The 20th anniversary of the Cold War’s most tangible symbol celebrates the end of a fearful era, but the healing of Berlin is far from done.
When you travel, you find out how much you thought you knew. I’m reminded of that as I watch Germany celebrate the fall of the Berlin Wall.
It was 20 years ago today. The confused, unraveling dictatorship in East Germany finally allowed its citizens to cross freely through Checkpoint Charlie to the west. But after so many years of living in a divided city, thousands of East Berliners had no patience for the gate.
Television flashed the images around the world — joyous Berliners, east and west, climbing onto and over that cold, evil thing, dancing, singing, weeping. Total strangers hugging and kissing, sharing bottles of wine. No more risking prison or death just to be with your loved ones. It looked as if all Berlin were out there celebrating.
Indeed, the whole world celebrated that night, and for good reason. If you’re just a teen or a 20something, you have no clue what that sight meant to those of us who had grown up with the Cold War.
Berlin was Ground Zero for the ongoing face-off between America and the Soviet Union. Our gang, NATO, versus their gang, the Warsaw Pact. Think Crips and Bloods, but with nuclear weapons. And both sides claimed Berlin.
Berliners must have felt as if were living on a knife’s edge, on a bullseye, all those years.
Now, it was over. The sight of Berliners dancing unhindered on the Wall meant that the imminent threat of global nuclear holocaust was gone. A generation that had been holding its collective breath since Hiroshima could finally exhale.
And after 28 years of ruthless division for the sake of ideology, Berlin was whole again — or so it seemed at the time from my comfortable distance.
When I visited Berlin for the first time last summer, I realized just how wrong I was.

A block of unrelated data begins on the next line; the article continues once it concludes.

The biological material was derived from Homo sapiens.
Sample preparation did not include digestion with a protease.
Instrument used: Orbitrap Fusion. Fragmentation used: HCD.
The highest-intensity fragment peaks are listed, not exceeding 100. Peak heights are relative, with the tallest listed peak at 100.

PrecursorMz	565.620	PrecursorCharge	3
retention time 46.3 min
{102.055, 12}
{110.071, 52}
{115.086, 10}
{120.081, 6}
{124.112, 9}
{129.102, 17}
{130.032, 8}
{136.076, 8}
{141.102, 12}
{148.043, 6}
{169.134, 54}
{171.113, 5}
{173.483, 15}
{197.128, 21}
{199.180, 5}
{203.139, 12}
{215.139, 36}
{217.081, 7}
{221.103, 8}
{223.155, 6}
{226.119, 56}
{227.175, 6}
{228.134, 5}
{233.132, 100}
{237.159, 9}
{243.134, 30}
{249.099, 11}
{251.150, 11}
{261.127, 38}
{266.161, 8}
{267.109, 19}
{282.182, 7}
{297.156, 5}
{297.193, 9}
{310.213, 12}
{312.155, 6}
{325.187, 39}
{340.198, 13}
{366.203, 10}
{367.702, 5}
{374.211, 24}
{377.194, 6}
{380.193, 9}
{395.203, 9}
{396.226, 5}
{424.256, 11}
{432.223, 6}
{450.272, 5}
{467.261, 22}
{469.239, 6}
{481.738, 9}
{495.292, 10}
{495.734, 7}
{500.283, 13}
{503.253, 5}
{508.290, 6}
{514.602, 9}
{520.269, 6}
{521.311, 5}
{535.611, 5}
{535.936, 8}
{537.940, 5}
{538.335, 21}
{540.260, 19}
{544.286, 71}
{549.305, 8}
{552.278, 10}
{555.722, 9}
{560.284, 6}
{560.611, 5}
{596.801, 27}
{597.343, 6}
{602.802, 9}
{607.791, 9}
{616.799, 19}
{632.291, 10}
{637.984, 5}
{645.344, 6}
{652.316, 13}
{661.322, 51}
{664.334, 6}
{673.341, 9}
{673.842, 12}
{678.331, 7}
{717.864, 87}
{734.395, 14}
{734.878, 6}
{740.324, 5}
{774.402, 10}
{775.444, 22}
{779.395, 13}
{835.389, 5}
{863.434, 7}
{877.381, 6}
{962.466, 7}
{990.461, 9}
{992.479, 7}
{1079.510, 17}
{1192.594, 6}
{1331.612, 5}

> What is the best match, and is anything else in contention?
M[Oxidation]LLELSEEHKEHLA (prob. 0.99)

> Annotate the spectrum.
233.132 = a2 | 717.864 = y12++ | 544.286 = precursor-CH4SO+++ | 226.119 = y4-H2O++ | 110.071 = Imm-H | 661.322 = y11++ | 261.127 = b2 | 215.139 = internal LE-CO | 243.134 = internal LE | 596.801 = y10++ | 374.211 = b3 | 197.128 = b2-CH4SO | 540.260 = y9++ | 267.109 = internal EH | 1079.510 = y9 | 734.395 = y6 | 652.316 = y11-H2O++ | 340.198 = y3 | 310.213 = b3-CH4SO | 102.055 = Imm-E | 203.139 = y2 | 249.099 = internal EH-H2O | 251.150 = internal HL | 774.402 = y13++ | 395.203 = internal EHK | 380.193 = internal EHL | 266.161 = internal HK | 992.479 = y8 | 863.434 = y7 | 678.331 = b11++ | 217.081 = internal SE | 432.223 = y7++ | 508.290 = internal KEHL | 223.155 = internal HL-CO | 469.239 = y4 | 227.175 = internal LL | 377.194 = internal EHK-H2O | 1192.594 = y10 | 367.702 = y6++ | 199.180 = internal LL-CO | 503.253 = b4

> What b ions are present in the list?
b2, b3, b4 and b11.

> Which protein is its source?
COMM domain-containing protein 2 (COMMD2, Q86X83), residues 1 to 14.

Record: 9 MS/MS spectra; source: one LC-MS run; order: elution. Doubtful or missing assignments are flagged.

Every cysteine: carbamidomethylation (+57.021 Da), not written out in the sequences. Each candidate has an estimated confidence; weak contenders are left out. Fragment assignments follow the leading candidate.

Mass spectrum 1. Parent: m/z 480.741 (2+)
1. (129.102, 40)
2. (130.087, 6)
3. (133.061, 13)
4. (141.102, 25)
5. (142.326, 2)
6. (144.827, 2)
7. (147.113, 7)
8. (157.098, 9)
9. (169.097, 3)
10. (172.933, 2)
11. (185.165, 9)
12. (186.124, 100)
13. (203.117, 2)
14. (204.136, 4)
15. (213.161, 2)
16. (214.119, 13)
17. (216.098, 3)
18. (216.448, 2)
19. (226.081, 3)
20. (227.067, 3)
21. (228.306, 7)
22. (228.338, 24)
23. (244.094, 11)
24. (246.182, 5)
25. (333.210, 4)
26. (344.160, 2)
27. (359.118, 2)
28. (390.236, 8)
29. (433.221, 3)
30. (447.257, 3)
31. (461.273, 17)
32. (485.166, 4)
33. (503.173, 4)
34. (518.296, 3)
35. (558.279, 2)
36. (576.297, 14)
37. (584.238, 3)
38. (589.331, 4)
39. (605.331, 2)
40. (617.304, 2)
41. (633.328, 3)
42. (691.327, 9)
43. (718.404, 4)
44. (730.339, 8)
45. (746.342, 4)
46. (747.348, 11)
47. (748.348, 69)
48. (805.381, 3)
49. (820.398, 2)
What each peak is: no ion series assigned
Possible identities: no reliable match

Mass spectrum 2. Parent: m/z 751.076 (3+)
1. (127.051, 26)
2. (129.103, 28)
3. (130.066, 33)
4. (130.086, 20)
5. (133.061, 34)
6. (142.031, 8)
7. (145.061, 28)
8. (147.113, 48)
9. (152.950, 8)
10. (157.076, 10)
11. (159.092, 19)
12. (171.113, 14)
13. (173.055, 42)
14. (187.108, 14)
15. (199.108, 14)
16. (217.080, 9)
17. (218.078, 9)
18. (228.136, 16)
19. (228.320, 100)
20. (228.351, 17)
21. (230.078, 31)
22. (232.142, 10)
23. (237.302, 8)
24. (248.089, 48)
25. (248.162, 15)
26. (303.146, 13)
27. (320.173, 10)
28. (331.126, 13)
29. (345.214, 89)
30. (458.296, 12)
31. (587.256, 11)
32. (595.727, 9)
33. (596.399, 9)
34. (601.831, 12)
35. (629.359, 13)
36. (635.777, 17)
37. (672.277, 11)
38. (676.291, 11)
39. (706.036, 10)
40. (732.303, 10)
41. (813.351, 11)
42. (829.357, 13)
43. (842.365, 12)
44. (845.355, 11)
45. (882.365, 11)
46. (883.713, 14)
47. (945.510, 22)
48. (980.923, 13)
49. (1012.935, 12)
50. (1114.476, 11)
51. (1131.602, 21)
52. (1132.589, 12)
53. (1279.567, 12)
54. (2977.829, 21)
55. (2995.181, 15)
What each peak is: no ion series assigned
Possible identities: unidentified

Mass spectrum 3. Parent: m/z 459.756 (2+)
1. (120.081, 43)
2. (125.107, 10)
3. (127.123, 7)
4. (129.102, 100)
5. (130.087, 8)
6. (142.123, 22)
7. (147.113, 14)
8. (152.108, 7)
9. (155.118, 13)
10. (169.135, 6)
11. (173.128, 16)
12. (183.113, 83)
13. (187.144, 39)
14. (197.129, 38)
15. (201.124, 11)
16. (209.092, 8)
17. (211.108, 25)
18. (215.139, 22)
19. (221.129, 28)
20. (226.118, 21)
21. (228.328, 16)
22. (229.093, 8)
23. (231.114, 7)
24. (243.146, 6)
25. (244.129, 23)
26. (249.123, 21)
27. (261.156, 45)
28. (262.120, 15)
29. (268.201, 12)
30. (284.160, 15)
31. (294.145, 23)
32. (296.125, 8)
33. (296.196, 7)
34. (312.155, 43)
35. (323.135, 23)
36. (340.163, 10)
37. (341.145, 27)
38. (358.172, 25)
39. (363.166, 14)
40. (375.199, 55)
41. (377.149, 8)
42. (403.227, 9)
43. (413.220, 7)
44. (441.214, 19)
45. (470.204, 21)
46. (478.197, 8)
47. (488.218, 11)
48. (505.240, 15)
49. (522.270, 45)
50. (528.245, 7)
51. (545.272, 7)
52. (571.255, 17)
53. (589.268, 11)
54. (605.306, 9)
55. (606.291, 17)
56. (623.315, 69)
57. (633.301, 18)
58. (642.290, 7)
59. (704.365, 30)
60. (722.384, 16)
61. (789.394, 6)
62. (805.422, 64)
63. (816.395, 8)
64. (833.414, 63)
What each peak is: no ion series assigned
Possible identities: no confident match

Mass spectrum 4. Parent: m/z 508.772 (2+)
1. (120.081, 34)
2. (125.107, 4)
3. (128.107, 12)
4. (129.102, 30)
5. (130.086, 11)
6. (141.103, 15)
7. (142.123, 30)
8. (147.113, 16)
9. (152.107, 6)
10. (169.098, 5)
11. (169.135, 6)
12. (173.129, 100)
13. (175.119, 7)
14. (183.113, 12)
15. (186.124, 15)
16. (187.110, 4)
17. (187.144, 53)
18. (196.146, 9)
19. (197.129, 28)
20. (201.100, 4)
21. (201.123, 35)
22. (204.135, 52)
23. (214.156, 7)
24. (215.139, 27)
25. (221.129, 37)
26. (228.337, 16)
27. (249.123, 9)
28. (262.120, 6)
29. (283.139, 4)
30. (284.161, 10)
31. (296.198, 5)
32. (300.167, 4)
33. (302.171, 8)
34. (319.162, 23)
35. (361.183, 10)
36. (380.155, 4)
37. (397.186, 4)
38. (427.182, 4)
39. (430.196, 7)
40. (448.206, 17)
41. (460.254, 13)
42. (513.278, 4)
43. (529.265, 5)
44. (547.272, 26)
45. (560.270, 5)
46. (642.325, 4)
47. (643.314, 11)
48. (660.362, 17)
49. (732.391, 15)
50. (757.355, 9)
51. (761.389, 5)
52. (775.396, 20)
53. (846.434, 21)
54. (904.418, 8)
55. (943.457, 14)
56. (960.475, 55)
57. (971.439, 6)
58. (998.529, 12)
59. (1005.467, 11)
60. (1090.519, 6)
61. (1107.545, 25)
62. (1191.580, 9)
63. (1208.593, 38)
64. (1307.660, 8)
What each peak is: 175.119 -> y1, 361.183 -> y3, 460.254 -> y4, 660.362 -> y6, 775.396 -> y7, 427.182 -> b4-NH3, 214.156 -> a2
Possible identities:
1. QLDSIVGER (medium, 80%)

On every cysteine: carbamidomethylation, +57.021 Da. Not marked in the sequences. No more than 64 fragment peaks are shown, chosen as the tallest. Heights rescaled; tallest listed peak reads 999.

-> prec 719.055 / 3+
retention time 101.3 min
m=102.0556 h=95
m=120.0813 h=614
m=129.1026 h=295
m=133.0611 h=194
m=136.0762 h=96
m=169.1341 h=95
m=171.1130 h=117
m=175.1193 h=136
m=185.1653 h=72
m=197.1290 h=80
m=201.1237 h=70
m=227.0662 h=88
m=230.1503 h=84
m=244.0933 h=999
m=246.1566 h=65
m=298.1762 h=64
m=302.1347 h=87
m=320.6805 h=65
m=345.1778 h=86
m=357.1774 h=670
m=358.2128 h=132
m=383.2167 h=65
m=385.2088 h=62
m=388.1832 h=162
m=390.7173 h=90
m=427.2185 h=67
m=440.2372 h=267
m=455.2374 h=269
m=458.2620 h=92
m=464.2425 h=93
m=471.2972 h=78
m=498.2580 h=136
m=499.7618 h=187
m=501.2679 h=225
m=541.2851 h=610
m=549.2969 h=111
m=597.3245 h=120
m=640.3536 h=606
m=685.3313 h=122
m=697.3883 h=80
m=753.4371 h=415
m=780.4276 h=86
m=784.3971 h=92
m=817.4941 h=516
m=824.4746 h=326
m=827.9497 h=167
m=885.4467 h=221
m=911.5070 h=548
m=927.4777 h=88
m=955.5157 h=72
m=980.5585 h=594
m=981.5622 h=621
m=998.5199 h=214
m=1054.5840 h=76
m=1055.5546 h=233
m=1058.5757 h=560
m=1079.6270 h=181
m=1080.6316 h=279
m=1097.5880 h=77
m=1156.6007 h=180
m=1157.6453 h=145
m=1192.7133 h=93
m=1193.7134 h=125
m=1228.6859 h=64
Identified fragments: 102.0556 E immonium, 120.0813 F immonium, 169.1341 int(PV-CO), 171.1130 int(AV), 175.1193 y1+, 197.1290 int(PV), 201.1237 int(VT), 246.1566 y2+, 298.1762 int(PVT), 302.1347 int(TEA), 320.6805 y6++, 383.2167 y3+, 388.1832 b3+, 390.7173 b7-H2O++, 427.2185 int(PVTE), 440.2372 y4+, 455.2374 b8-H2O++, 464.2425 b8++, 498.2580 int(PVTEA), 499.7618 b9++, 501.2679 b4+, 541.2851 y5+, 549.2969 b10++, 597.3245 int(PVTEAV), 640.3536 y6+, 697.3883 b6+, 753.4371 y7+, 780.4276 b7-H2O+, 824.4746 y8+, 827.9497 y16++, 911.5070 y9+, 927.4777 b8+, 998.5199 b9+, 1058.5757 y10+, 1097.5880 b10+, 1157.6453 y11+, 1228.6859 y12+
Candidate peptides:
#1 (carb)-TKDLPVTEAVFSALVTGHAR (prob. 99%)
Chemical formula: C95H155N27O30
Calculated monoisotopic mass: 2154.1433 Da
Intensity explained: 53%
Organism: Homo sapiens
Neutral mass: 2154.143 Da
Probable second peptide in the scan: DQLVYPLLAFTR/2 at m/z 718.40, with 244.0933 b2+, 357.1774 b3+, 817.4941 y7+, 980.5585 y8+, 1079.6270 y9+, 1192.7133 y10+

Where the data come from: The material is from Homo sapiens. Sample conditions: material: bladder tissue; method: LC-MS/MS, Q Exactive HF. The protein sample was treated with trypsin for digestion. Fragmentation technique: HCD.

This is still a divided city. You see it. You hear it. You feel it. Take a U-Bahn subway train from the west deep into the old East Berlin and it feels as if the spiritual temperature of the place has dropped to near freezing.
Where the western half has the look and feel of a city, the east, with its endless rows of same-same apartment blocks and broad, straight boulevards suitable for tanks, seems more like a giant army base. Any social ill that Berlin suffers — unemployment, alcoholism, whatever — is usually worse in the east.
While looking for the Stasi museum, I wandered into a Ramada hotel on Ruschestrasse. It was a Sunday afternoon in July, the height of tourist season.
The only sign of life inside was a lone desk clerk, who promptly disappeared. In the restaurant, rows of rectangular tables more suited to an army mess hall, and all empty. No waitress. No cook. No diners. No sound. The nearby bar was full of warm, dark woods, rows of liquor bottles behind the bar — and devoid of life. A corridor of wood columns, inset with mirrors, led to the guest rooms, but no guests.
You felt as if you were on the set of a Stephen King horror film, only there were no cameras — or at least none you could see.
Even worse are the expressions from older East Berliners who actually long to return to the “good old days.”
However you say it, it’s insane.
The German government is putting up ultra-modern office buildings, apartment towers and shopping arcades where the Wall once stood, trying to fully reconnect the two Berlins.
It’s going to take a lot more than that. The Wall did more than just physically divide Berlin. It split its soul in two.
In many ways and in far too many people, the Berlin Wall is still up.
And had I never gone to Berlin, I never would’ve known.
This is one of the reasons why you travel. The classroom, the documentary, even the writings of a mad blogger, can show you only so much.